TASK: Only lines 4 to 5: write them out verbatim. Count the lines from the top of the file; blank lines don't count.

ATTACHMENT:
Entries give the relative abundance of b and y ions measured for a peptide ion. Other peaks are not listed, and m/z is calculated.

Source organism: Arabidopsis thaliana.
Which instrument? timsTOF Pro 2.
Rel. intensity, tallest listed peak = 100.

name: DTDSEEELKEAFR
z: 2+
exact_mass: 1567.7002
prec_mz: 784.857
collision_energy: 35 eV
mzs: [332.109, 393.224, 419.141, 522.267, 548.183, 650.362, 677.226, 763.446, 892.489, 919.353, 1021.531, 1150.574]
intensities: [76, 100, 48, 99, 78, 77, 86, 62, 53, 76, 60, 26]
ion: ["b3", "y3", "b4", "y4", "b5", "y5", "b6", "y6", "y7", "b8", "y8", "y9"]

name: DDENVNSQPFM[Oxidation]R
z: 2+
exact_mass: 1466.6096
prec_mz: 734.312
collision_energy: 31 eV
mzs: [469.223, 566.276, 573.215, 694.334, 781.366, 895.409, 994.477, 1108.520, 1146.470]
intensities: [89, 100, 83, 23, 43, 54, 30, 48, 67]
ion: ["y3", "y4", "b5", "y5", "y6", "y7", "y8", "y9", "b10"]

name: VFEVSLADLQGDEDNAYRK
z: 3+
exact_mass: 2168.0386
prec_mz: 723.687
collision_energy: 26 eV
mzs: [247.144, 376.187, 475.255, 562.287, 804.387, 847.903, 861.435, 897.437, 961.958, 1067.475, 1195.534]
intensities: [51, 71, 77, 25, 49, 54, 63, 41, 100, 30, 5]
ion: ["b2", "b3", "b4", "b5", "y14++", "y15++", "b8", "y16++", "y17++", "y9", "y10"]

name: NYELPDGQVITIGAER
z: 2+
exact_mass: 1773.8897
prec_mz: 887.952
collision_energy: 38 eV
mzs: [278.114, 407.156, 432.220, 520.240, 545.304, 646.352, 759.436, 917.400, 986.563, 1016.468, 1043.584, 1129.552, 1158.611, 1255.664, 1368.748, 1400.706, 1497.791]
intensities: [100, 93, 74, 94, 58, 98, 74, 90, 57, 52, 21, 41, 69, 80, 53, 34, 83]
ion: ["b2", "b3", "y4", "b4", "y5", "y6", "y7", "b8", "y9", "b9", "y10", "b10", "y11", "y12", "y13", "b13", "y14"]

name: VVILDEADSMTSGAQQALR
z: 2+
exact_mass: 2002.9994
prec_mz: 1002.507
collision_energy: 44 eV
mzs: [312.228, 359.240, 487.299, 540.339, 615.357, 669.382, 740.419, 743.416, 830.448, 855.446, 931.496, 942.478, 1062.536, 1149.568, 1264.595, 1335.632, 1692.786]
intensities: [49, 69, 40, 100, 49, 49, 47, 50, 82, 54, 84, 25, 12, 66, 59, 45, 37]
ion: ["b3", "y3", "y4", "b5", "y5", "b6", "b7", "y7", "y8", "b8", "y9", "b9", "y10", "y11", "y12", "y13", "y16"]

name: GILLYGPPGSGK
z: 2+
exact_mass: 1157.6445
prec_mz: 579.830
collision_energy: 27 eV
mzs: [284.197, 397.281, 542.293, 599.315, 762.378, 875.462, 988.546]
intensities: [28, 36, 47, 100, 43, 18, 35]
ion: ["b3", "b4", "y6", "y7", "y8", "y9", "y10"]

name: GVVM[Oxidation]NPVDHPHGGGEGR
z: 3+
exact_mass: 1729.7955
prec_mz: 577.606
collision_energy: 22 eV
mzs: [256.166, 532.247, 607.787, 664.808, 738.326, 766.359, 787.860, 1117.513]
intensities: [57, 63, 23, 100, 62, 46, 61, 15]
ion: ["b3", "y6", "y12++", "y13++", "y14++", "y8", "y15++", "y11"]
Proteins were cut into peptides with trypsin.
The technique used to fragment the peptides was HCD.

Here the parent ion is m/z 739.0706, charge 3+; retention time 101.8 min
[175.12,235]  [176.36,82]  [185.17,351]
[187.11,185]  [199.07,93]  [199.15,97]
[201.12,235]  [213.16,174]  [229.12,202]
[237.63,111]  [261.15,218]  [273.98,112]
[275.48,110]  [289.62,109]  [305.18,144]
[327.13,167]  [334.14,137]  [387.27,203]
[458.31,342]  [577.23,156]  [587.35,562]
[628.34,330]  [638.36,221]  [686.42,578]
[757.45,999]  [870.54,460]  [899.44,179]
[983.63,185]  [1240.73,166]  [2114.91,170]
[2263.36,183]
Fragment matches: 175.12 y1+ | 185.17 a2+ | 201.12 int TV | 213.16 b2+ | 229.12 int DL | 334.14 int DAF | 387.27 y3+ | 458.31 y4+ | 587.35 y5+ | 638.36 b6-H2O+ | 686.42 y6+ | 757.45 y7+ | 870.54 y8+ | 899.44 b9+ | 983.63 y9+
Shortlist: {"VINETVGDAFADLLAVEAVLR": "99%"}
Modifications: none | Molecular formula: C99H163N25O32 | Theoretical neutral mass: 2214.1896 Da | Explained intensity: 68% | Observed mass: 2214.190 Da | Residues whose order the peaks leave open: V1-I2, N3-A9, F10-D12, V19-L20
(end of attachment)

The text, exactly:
Rel. intensity, tallest listed peak = 100.

name: DTDSEEELKEAFR